La crise de la souveraineté en Europe

BERLIN - La Chancelière allemande Angela Merkel a finalement accepté une nouvelle forme de l'Union européenne. Plus que jamais, l'UE doit combiner une plus grande stabilité, des transferts financiers et une solidarité mutuelle, s'il faut empêcher l'effondrement de  l'ensemble du projet européen sous le poids de la crise persistante de la dette souveraine.

Pendant longtemps, Mme Merkel a combattu bec et ongles cette nouvelle UE, car elle sait à quel point cette dernière est impopulaire en Allemagne - et donc combien politiquement dangereuse, quant à ses perspectives électorales. Elle voulait défendre l'euro, mais sans en payer le prix. Ce rêve touche à sa fin, grâce aux marchés financiers.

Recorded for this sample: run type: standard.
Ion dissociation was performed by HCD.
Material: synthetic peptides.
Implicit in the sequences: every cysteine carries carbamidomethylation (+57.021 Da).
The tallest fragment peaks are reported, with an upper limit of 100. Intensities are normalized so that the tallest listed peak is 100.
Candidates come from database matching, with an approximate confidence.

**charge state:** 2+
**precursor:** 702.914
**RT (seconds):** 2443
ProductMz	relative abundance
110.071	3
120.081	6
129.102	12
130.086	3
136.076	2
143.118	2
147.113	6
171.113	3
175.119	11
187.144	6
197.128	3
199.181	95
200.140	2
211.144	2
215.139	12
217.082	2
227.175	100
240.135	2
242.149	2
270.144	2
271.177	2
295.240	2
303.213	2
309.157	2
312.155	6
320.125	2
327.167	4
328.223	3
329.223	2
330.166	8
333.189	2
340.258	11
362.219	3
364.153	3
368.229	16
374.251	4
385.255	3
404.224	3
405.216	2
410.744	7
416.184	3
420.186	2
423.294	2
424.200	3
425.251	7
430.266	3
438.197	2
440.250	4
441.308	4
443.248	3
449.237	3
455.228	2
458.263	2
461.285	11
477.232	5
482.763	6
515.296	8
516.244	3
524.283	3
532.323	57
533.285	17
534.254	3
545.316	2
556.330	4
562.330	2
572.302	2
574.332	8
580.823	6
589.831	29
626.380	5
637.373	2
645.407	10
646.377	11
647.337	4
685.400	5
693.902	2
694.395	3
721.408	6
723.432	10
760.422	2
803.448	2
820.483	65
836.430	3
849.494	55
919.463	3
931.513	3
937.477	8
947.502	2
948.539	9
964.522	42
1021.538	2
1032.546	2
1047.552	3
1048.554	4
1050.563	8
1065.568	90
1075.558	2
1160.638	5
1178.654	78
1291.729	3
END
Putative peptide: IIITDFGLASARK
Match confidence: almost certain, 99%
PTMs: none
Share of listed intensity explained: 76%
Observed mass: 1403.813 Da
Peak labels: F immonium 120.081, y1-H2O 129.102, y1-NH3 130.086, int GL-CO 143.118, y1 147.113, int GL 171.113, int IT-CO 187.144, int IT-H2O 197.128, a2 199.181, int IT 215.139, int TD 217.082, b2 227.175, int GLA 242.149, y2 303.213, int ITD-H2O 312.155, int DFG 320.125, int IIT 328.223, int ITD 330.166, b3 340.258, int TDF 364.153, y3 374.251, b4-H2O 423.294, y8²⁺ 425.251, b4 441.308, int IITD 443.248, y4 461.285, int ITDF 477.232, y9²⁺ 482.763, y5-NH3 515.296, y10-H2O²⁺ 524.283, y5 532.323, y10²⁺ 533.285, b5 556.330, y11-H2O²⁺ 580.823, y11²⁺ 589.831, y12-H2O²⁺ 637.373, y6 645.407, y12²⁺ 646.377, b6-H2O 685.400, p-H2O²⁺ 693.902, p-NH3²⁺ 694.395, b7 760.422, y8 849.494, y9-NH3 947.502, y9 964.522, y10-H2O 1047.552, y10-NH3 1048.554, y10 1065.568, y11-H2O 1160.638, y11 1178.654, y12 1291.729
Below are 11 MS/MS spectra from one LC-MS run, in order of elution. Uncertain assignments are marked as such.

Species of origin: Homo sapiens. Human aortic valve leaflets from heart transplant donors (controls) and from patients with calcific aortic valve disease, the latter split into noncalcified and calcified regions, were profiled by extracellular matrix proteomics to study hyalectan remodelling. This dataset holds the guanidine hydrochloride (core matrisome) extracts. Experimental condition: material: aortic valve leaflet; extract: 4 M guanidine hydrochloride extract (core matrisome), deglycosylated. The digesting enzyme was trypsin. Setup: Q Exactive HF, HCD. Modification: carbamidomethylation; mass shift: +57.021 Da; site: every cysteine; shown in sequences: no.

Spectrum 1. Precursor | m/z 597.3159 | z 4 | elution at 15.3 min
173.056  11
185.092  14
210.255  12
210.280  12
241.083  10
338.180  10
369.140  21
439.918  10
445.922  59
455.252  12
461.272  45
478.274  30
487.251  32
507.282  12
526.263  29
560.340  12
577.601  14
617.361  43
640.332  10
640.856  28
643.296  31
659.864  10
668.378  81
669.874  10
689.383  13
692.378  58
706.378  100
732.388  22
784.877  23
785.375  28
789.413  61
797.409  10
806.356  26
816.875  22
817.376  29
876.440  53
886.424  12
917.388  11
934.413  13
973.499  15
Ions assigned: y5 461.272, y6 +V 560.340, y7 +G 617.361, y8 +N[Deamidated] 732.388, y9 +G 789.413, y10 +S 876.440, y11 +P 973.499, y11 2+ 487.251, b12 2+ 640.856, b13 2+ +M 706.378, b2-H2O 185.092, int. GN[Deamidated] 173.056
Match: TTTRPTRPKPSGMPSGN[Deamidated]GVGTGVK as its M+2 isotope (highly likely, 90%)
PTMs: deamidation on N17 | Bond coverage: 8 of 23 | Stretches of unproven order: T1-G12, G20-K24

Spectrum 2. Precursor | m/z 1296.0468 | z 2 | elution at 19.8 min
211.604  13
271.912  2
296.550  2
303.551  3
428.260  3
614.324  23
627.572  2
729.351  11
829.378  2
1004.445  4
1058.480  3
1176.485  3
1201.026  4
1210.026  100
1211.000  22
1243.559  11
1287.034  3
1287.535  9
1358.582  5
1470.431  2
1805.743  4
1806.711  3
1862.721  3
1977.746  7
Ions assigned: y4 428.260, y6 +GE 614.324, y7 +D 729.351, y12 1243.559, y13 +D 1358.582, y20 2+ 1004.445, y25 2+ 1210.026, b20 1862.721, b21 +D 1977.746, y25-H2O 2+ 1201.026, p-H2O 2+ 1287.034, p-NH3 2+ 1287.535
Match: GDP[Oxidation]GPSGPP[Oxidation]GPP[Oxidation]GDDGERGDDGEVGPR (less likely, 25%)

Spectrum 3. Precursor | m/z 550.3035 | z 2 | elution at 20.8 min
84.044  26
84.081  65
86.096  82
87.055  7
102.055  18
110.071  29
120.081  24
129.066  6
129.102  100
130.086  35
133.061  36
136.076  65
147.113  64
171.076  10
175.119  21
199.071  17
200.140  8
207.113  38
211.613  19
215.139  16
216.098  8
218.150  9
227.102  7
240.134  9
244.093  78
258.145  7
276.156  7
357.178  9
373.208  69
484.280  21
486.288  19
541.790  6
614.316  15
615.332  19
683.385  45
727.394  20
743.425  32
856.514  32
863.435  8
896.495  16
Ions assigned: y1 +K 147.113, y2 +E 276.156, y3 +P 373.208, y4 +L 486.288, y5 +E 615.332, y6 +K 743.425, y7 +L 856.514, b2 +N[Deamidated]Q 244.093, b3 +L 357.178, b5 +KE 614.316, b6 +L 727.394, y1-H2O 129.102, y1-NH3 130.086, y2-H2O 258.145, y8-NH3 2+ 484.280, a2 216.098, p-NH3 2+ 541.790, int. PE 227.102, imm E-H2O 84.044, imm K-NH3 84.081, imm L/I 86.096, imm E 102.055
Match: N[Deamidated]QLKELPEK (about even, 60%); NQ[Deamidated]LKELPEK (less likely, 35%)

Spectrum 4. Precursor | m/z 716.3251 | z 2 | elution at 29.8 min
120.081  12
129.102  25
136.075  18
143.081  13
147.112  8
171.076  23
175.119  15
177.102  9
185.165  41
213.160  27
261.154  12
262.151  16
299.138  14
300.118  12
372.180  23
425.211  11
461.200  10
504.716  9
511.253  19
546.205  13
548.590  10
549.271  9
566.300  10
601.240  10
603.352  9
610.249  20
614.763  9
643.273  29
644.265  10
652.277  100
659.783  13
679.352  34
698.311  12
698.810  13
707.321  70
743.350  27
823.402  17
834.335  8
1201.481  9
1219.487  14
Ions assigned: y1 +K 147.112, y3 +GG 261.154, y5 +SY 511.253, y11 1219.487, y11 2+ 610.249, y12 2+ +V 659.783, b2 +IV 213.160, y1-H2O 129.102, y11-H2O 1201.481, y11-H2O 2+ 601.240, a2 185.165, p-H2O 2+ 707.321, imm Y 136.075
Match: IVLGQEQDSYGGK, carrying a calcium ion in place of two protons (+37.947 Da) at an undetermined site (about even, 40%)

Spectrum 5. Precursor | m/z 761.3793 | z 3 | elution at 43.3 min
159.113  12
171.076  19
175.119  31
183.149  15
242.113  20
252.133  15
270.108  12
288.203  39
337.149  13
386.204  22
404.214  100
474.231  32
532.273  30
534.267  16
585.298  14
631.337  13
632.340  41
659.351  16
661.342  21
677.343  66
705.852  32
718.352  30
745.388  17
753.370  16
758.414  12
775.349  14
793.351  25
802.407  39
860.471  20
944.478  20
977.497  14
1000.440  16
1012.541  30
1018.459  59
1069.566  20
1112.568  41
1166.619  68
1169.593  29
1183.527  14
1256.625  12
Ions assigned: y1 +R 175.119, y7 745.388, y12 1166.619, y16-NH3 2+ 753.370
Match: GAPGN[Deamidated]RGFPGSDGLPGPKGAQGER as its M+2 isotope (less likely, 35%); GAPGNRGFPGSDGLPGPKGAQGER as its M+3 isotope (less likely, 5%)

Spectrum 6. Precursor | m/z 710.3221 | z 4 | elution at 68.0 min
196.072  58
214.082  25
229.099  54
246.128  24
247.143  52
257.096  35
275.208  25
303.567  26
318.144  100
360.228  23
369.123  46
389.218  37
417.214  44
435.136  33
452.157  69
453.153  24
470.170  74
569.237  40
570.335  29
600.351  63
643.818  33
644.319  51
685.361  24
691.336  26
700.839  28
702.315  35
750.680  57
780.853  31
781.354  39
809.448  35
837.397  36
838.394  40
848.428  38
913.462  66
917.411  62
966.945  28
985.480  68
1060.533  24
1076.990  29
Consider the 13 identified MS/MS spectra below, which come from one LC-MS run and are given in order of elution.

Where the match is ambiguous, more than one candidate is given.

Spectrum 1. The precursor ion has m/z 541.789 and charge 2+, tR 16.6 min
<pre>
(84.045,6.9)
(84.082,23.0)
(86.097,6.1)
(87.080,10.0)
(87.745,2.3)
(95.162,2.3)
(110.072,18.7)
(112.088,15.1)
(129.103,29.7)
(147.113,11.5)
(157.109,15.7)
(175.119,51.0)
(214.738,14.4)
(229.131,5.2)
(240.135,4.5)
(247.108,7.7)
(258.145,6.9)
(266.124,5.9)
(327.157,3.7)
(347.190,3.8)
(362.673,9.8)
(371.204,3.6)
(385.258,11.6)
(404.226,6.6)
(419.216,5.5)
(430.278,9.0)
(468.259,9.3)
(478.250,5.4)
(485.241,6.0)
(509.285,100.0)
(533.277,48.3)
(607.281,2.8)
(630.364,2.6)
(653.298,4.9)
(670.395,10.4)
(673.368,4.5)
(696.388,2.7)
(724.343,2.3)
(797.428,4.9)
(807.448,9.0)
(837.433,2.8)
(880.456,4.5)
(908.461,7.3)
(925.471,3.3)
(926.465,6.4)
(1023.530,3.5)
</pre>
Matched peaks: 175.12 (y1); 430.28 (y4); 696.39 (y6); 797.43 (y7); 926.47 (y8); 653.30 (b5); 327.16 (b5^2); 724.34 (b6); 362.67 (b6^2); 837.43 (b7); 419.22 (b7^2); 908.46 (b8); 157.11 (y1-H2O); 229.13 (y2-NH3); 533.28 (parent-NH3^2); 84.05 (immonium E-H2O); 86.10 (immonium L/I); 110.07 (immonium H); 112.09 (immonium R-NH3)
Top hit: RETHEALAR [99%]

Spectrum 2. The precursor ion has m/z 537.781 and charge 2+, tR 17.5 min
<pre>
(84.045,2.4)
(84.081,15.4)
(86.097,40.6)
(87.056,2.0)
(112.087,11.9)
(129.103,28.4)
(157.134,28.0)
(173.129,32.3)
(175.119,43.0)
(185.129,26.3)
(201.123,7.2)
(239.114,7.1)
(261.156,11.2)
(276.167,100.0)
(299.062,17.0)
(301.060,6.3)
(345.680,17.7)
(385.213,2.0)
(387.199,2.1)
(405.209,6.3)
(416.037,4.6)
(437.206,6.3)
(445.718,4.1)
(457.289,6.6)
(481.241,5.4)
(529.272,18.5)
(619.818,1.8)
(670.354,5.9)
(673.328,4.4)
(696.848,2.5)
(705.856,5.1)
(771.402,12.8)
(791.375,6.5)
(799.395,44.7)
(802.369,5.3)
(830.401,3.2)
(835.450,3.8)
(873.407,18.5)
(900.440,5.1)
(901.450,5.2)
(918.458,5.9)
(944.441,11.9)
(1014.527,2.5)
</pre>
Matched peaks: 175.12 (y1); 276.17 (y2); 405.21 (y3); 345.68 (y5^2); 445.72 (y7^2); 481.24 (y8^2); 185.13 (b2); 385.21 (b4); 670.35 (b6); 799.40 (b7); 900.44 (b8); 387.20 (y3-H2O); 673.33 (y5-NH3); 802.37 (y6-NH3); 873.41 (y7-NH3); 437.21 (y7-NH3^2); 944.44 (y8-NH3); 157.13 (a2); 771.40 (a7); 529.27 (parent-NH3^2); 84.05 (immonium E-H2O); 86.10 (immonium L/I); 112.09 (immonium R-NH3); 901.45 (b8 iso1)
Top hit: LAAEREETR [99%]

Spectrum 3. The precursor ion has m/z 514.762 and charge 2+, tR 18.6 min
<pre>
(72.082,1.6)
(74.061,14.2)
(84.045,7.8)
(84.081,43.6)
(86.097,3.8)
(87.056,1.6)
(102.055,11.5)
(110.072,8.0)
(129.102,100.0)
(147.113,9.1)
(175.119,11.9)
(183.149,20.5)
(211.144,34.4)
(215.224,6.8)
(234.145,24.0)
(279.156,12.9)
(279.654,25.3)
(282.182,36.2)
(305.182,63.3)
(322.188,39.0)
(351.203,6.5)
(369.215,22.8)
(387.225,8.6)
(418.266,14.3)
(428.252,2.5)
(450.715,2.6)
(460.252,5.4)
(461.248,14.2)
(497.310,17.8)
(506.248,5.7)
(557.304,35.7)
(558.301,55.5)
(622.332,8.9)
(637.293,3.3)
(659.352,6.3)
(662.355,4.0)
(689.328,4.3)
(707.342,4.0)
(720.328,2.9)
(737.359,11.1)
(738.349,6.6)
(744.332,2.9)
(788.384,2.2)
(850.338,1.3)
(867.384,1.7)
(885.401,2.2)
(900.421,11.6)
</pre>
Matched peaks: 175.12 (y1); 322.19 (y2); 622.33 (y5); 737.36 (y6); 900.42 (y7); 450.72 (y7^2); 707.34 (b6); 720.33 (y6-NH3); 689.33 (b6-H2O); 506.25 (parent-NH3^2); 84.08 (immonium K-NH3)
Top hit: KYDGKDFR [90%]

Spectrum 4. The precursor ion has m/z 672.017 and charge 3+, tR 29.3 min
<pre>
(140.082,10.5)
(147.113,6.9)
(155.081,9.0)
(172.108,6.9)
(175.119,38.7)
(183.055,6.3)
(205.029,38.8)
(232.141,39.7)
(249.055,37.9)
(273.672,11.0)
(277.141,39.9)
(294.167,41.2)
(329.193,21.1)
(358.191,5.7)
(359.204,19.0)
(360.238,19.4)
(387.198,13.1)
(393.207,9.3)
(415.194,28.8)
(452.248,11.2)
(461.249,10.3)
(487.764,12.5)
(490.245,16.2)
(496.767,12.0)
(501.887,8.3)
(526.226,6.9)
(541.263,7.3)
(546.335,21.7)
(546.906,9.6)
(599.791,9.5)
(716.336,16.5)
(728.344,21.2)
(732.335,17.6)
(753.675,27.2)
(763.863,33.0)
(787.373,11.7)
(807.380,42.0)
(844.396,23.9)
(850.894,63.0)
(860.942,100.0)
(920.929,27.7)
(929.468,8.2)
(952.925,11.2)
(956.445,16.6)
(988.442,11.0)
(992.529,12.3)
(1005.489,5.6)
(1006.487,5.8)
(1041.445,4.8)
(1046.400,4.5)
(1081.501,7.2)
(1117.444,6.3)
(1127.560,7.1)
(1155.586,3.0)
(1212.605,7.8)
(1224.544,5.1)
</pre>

Les marchés ont lancé un ultimatum à l'Europe : soit embrasser une intégration plus économique et financière sur une base fédérale, soit faire face à l'effondrement de l'euro et donc de l'UE, et notamment du Marché Commun. Au dernier moment, Mme Merkel a choisi l'option raisonnable.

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